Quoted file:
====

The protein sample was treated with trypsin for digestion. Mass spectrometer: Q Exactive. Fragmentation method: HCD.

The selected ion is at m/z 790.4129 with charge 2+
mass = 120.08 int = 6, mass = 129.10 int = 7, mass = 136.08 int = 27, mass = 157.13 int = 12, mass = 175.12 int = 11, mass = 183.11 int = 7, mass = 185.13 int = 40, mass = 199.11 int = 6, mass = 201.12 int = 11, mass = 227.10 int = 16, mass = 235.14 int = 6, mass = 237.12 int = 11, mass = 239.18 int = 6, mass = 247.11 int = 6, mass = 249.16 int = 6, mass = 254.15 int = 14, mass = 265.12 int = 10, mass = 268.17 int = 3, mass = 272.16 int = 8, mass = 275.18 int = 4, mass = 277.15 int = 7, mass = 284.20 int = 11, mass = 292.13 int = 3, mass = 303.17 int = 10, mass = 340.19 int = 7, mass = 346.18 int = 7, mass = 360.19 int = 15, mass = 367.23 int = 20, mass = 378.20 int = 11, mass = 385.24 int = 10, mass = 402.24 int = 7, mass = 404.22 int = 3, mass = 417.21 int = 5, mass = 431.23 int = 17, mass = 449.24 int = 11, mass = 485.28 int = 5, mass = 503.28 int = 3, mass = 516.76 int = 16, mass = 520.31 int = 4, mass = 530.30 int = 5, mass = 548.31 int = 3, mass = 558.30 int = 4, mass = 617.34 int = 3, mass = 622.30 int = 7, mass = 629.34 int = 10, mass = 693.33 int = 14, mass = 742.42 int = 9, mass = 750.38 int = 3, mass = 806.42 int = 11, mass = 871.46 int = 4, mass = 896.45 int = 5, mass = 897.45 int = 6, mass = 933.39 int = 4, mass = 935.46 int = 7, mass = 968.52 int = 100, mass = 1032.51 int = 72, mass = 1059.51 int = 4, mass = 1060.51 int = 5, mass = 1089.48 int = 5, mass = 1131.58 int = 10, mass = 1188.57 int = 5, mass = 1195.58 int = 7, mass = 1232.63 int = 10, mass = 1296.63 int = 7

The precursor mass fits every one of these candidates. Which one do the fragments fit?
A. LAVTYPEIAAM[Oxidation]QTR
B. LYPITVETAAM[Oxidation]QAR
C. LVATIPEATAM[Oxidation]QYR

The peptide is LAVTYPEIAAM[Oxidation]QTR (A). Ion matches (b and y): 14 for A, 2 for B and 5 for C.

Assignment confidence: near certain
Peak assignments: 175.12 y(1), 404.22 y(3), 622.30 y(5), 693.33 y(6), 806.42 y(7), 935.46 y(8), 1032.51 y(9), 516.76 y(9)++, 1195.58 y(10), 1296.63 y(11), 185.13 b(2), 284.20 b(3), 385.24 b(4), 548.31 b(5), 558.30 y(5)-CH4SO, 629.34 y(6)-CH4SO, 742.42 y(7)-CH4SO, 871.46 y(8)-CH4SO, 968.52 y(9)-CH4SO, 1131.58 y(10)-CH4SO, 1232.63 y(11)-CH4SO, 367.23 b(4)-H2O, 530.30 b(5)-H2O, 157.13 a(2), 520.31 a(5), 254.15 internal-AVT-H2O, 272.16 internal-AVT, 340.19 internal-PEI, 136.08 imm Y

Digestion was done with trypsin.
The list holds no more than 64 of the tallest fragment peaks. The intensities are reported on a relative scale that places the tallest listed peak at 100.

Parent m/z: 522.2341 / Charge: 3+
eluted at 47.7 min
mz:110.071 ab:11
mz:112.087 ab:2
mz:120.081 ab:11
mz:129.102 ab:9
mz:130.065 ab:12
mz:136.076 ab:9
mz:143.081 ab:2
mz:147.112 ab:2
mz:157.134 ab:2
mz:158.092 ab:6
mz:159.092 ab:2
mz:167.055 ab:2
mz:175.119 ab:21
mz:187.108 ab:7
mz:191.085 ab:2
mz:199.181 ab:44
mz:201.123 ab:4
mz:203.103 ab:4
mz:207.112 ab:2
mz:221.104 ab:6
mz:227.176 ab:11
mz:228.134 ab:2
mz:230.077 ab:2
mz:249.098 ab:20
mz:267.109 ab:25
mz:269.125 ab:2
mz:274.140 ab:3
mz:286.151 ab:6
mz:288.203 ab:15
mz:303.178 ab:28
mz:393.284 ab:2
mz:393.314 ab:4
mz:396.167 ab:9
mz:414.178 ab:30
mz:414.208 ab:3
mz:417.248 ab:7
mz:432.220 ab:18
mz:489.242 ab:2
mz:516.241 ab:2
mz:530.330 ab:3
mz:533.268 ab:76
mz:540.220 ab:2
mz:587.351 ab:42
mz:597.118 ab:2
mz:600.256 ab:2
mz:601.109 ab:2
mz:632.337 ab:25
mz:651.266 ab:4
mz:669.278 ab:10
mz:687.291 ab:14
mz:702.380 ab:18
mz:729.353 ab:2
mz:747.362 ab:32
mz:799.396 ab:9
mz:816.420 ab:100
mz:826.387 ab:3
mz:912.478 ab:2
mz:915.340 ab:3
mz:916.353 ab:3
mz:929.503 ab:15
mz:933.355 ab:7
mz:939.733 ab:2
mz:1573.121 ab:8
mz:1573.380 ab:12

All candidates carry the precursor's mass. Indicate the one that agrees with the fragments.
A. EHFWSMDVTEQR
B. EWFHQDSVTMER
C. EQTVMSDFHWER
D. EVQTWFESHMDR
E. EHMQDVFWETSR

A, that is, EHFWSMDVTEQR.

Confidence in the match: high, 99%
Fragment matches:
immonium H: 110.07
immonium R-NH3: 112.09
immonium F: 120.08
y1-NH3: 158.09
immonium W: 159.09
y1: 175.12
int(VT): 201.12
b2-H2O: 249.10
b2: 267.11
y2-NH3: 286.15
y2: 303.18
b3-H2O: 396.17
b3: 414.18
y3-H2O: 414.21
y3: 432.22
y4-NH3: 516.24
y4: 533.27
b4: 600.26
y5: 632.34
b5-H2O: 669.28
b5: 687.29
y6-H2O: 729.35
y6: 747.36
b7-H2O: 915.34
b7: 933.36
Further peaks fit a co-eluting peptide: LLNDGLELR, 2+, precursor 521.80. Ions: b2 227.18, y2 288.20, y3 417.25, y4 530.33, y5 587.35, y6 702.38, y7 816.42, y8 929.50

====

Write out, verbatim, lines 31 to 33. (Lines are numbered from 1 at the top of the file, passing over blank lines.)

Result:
mz:201.123 ab:4
mz:203.103 ab:4
mz:207.112 ab:2